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Tornadoes in Malaysia: It’s More About Hot Air Than Angry Gods

On October 14 2014, a tornado hit the rural town of Pendang in Kedah, Malaysia. Many were astonished, as Malaysia is not a country that is accustomed to extreme weather phenomenon (except drought, thunderstorms and floods) and many of nature’s other wraths. We are geographically shielded by many other South East Asian countries, and are even located marginally out of the Ring of Fire.

Ring of Fire

Tornadoes, how do they work?

Like many things in the field of science, the exact series of events leading to the formation of tornadoes has yet to be completely understood. To be able to truly understand the mechanics of a tornado involves a lot of meteorological mumbo jumbo, so let’s just make do with the general idea of things.

This video explains how tornadoes form very well in layman terms, while this video gives a good explanation of the grander picture of the whole formation.

The mixture of rising hot air and fast flowing cold air in the atmosphere forms a rotating column of air, which results in a huge thunderstorm cloud known as a supercell. A supercell is the birthplace of tornadoes – given the appropriate wind conditions, amount of rising hot air, temperature difference and pressure.

Waterspouts and Landspouts

Similar to tornadoes, both are essentially smaller and baby version of tornadoes.

Landspouts are generally weaker in strength, and are not associated with a supercell.

Waterspouts form over water surfaces, and are a common occurrence in tropical areas, including Malaysia. Although they are not as devastating as the average tornadoes, they can move onto land, and even grow into “tornadic waterspouts”, which can dangerous.

Will it happen again?

According to the trends and the National Weather Centre, it is likely.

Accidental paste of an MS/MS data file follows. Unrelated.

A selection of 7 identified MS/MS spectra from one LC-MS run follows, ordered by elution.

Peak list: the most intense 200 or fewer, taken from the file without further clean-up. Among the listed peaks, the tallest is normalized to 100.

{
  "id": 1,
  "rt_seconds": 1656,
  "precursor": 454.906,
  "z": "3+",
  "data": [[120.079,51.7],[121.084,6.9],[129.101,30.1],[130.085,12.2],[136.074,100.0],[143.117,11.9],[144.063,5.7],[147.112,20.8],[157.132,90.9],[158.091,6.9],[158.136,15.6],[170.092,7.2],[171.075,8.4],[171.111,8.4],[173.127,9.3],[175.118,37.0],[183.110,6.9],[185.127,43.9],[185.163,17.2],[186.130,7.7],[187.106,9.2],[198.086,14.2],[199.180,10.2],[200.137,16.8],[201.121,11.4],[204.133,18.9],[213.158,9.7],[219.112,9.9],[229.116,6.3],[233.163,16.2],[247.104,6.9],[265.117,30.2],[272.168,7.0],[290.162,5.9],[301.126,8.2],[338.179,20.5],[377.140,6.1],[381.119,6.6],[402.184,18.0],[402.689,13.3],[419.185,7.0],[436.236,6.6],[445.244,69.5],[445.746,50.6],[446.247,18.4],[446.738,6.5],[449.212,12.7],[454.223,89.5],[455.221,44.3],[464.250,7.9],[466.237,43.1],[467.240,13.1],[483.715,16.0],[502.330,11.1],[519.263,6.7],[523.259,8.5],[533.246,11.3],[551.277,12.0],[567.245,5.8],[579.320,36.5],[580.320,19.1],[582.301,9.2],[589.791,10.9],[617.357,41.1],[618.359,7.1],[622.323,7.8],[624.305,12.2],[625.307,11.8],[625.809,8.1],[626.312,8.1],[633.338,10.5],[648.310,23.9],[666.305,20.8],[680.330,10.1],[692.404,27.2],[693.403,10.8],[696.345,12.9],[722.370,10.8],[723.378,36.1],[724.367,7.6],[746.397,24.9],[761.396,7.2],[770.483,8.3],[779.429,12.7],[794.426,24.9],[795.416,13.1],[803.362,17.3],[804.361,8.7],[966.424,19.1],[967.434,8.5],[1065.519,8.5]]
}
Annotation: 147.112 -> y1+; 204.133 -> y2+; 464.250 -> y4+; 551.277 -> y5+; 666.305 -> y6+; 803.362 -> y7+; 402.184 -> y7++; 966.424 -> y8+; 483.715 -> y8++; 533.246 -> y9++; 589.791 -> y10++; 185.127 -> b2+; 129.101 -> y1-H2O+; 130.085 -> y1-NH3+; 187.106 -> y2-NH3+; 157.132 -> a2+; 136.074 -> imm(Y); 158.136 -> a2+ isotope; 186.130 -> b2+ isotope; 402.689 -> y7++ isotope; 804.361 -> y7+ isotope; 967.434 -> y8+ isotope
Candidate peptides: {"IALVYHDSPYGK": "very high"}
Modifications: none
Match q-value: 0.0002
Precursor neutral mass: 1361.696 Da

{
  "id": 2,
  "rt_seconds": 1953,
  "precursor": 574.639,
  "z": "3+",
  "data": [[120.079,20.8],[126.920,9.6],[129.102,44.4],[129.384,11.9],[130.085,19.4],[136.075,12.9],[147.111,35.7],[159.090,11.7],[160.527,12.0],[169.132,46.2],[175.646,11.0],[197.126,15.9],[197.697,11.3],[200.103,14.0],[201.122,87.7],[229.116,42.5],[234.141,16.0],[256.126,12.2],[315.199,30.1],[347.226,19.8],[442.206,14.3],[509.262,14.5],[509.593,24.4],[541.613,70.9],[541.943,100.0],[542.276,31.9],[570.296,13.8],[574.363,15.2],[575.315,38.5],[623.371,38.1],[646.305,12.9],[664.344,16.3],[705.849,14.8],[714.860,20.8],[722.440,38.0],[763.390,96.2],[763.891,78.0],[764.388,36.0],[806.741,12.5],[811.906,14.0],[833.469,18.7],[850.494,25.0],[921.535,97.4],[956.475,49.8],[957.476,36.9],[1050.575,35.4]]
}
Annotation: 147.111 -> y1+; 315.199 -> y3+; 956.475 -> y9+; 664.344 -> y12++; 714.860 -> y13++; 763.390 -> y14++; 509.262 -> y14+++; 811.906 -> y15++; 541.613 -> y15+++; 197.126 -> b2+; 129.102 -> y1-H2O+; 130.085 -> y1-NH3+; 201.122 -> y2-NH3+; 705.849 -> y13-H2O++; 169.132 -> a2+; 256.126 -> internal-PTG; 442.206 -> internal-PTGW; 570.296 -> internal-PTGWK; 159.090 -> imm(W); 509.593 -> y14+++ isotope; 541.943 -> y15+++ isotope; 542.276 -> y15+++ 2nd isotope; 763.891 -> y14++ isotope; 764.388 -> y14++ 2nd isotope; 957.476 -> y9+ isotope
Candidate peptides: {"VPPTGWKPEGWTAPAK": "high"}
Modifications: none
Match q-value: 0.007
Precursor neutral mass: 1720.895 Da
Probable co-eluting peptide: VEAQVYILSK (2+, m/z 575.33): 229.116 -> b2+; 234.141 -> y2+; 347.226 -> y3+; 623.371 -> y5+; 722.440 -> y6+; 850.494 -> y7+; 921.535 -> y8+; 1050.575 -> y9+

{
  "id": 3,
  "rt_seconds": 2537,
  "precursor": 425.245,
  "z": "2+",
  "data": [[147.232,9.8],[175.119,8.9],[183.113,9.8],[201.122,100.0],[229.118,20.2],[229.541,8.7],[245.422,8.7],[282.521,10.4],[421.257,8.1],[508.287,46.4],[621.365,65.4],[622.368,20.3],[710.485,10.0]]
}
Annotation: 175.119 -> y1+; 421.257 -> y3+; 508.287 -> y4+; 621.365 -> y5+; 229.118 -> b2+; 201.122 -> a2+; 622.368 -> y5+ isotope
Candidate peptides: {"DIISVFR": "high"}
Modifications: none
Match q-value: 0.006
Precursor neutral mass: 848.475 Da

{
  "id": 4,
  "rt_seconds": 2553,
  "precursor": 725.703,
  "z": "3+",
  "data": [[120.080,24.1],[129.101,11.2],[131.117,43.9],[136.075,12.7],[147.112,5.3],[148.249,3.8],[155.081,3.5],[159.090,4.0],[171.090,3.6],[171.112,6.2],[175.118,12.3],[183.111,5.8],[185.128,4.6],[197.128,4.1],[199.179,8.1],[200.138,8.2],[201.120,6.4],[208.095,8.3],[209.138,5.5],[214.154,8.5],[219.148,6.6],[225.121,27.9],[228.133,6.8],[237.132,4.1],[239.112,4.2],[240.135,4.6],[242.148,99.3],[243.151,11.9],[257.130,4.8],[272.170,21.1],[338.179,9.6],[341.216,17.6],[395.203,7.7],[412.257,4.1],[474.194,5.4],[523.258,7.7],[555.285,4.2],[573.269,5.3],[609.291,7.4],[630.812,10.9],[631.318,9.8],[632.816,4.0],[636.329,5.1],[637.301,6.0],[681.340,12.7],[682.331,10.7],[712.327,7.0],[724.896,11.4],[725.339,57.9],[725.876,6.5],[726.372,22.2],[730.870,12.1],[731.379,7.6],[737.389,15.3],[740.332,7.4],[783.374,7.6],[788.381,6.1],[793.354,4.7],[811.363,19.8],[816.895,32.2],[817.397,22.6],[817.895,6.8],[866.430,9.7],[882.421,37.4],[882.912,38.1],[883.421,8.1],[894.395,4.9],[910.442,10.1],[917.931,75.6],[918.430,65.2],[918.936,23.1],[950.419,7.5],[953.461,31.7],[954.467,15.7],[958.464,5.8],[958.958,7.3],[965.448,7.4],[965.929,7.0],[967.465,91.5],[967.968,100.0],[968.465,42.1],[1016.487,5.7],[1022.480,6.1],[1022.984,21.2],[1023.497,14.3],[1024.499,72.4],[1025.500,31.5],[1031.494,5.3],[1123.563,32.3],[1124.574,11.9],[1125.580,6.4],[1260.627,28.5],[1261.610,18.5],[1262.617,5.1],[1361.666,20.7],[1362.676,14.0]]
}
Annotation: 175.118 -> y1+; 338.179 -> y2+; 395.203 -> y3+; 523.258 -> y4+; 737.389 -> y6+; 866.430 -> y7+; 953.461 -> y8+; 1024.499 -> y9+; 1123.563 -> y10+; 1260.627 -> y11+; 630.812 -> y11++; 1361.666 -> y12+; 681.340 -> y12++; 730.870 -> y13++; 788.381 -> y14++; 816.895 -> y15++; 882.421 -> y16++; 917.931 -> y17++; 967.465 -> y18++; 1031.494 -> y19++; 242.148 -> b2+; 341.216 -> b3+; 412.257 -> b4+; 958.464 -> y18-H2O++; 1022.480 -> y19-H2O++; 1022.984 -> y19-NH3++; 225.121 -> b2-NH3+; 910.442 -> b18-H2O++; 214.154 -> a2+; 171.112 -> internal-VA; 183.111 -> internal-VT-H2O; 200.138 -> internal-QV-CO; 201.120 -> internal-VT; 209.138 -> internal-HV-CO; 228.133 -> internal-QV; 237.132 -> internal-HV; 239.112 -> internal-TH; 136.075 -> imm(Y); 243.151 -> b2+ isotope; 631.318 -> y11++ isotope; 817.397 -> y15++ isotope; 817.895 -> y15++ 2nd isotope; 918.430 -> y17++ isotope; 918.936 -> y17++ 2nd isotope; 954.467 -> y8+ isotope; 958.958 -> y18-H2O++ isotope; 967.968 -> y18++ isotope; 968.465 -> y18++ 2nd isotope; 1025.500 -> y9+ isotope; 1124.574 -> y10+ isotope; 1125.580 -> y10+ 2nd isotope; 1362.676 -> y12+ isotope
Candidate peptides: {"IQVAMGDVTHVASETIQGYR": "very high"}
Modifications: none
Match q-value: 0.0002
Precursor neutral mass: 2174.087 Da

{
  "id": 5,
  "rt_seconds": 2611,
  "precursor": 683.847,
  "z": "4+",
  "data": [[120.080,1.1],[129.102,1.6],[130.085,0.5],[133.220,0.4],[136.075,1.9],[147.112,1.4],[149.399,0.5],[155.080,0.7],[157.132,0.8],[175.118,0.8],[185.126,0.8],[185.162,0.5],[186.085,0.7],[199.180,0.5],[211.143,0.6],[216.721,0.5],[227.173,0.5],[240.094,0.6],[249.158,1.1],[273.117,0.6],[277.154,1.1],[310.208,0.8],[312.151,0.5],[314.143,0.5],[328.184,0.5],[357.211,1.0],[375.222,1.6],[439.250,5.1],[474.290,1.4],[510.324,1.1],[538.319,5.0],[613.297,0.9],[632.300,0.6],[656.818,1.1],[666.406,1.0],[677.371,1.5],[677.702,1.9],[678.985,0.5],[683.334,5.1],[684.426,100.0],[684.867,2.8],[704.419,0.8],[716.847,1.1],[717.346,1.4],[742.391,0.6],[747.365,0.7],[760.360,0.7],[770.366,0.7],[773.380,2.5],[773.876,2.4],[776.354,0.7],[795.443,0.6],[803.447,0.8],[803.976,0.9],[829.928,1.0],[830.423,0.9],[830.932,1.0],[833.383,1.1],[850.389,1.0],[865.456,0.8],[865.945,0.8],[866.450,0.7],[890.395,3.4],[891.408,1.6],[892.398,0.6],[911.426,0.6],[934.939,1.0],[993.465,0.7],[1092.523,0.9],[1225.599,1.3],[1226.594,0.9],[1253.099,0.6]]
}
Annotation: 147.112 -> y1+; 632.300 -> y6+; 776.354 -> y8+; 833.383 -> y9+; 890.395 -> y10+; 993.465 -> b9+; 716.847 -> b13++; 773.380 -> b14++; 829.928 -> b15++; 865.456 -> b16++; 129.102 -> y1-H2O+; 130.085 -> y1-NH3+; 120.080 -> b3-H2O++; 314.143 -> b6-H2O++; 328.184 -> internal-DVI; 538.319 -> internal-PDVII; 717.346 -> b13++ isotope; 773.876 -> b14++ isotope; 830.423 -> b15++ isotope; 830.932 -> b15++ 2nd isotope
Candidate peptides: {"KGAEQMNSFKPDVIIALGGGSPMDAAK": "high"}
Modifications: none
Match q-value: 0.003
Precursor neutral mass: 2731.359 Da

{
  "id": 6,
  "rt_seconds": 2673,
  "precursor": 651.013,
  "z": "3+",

In Malaysia, we do not have a shortage of the ingredients required for the formation of a supercell, and are actually no strangers to tornado-like occurrences.

For now, these winds and moisture are not be strong and abundant enough to form a full blown tornado, but that might soon change. With extreme weather cases on the rise across the world, and the warmest years consistently being recorded globally, it might be time to abandon the usual assumption of our climate conditions, and maybe even prepare for the worse. Even recently in Malaysia we experienced perhaps the worst flooding in history, and Typhoon Haiyan, the strongest typhoon to ever made landfall (reach land) happened just back in late 2013. With wind speeds reaching 315km/h, it hit multiple countries and killed almost 6400 people. For comparison, storm Ivar in the Nordic lands had top wind speeds of 115km/h and only disrupted power supplies, and people could barely walk in the winds below the maximum speed, and the only reason they managed to do that is probably because they have Viking strength.

What to do during a tornado?

If in the future when mother earth decides to go “Day after Tomorrow” on us, perhaps this will become more useful. The main reason for casualties and injuries during tornadoes is actually due to falling or flying debris hurling towards you at breakneck speed, and not by being pulled into a whirlwind of death. Generally, you would want to cover yourself with some protective layers, and make yourself as small a target as possible (crouch, or do your best impression of an egg).

If you are indoors during a tornado:

  • Get to the lowest floor and as close to the center of the building as possible.
  • Stay away from windows (exploding windows can kill), walls and ceilings.
  • Cover and protect yourself with thick paddings such as blankets and mattress.

If you are outdoors:

  • Get indoors (if able).
  • If not shelter is to be found, lie face down flat on the ground and cover the back of your head with your arms.
  • Stay away from tall structures (trees, power line poles, etc.), they might fall on you.

In a vehicle:

Apparently the worst place to be during a tornado is on the road in a vehicle, as they are easily tossed and flipped by the winds. So don’t choose to stay in your vehicle over going indoors, no matter how precious it is.

  • Get indoors (if able).
  • If the tornado is far away, you may attempt to drive away from it, in a right angle direction from the tornado
  • If the tornado is too close, sit in the car with the seat belt on. Put your head down below the windows and cover your head with your hands and other paddings (coat, cushion) if possible.

Here’s to hoping that none of us will need to use this safety guide.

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